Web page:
We did a poll last weekend in Colorado Senate District 3 and found that voters intended to recall Angela Giron by a 12 point margin, 54/42. In a district that Barack Obama won by almost 20 points I figured there was no way that could be right and made a rare decision not to release the poll. It turns out we should have had more faith in our numbers becaue she was indeed recalled by 12 points.
After Newtown, Aurora and Tucson, gun-control advocates saw their best chance in a generation to tighten the nation’s gun laws. That’s how the argument went, at least…
In a state that’s trending Democratic and has seen terrible gun violence firsthand, money flowed in on both sides over the seats of two obscure state lawmakers. The results directly undermine hopes that new gun restrictions can be political winners, and are likely to further sap what momentum was left for tighter federal gun laws at the congressional level.
“Obviously, this is not going to be helpful,” said Matt Bennett, a vice president at the centrist Democratic group Third Way, which has been working closely with the White House and key senators on federal gun-control efforts. “The NRA picked their spots carefully, and they went after them hard. There’s always setbacks in the gun debate — always.”…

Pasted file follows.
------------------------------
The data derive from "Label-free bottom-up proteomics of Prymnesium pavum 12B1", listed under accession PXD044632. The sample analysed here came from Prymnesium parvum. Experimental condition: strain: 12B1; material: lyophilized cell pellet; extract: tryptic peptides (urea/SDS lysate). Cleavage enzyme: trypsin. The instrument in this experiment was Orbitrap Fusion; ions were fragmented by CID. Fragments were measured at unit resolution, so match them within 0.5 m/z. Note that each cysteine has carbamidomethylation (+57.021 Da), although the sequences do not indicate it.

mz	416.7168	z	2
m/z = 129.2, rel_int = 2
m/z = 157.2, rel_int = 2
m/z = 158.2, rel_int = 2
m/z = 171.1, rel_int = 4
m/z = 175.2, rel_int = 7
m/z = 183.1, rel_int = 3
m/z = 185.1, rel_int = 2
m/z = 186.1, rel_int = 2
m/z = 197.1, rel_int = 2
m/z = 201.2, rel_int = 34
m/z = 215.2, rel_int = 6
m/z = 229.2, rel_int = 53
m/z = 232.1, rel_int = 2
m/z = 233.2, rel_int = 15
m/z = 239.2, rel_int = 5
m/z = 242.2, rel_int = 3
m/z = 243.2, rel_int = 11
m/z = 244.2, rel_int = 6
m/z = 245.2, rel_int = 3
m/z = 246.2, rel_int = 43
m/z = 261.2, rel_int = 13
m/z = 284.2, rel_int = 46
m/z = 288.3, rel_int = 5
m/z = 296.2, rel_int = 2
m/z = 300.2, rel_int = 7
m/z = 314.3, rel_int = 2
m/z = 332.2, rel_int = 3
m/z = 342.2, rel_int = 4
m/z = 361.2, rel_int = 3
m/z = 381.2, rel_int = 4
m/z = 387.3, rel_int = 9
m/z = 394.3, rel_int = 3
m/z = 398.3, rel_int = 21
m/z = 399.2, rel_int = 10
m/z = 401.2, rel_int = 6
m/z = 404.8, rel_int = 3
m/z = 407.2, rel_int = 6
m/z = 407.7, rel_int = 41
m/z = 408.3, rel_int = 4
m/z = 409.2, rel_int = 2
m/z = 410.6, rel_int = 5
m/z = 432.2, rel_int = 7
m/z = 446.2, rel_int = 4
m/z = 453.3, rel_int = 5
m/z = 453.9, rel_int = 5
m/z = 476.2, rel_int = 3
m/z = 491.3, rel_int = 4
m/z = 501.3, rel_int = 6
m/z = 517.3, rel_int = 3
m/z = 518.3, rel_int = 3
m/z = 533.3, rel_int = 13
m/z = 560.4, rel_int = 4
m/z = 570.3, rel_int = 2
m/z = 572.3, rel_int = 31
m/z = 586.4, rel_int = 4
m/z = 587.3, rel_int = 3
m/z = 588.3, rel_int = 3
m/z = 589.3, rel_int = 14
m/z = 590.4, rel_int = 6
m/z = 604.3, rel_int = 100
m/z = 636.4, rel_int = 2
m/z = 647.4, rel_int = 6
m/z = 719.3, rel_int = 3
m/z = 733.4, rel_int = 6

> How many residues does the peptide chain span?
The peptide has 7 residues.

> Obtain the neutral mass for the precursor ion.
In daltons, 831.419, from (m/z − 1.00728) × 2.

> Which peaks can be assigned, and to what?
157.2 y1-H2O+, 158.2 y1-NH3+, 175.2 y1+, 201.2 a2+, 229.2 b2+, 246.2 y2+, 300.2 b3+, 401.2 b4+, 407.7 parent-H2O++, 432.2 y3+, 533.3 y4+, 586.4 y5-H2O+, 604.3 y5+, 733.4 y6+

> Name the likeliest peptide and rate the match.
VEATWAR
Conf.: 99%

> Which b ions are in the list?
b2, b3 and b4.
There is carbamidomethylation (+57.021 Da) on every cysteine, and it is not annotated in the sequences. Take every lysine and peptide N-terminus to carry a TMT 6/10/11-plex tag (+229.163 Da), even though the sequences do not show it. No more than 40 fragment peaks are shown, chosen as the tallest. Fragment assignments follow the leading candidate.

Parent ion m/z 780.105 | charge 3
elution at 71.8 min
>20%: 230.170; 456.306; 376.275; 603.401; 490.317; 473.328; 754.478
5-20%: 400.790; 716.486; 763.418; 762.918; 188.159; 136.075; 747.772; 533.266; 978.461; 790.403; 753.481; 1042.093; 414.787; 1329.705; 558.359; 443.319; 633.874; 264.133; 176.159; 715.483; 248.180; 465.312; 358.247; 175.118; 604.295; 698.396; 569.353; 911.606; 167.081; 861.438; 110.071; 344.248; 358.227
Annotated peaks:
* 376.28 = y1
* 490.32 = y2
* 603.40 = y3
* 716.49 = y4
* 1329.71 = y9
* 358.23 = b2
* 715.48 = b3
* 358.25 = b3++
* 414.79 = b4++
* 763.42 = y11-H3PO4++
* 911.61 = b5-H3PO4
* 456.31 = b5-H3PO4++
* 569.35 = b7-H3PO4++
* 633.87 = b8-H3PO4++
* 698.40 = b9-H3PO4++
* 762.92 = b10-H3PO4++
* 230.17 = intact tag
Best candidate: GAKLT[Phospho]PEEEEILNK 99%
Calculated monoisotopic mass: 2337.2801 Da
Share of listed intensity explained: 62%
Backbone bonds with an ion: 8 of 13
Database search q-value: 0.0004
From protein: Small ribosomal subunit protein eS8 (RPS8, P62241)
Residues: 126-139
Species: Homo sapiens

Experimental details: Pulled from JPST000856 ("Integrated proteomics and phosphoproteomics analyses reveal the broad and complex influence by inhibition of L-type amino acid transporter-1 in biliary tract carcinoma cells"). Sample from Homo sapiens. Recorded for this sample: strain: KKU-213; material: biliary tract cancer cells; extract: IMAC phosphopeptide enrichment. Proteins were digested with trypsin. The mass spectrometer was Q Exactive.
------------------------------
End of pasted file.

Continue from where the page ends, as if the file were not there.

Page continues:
“Full speed ahead,” Mark Glaze, executive director of Mayors Against Illegal Guns, told ABC News on Wednesday. “The lesson of yesterday is one we already knew: You can cherry-pick elections, spend a lot of money, and defeat and elect candidates. We will do exactly the same.”
Angela Giron, one of two Colorado state senators who is up for a recall election on Sept. 10 as a result of voting for new gun restrictions earlier this year, did not hesitate when I asked her over the weekend what the recall meant for New York Mayor Mike Bloomberg’s group, Mayors Against Illegal Guns, and the rest of the national gun-control movement.
“For Mayors Against Illegal Guns, if they lose even one of these seats, they might as well fold it up. And they understand that,” she said.